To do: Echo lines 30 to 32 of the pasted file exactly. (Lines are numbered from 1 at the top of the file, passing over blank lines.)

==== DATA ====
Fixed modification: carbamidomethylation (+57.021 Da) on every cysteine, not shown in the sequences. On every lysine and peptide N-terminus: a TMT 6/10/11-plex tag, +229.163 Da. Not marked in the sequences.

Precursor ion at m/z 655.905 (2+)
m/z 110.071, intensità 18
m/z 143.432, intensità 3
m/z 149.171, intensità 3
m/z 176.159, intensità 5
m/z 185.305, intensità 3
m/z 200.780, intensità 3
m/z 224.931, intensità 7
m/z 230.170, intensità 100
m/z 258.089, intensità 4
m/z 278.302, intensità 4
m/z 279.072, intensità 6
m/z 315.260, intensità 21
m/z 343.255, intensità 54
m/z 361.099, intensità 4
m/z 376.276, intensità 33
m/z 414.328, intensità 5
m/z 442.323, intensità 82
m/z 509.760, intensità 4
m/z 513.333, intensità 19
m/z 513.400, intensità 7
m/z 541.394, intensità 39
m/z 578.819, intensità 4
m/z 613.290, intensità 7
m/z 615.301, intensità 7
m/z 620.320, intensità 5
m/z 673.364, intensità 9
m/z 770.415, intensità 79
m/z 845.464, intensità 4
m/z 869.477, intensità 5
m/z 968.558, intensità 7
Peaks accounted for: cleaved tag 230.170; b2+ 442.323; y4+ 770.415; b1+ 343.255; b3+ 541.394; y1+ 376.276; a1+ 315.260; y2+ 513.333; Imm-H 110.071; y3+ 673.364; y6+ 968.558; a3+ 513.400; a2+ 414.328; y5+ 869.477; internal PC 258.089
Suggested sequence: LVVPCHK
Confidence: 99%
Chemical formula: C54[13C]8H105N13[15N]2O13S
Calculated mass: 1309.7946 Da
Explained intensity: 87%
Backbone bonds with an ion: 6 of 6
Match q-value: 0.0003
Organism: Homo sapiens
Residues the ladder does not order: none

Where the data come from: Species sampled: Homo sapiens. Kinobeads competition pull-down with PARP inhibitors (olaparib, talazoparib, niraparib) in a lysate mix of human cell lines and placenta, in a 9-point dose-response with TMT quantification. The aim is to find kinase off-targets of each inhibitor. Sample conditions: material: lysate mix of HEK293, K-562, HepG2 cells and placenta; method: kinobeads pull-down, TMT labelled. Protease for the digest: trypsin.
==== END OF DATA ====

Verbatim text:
m/z 845.464, intensità 4
m/z 869.477, intensità 5
m/z 968.558, intensità 7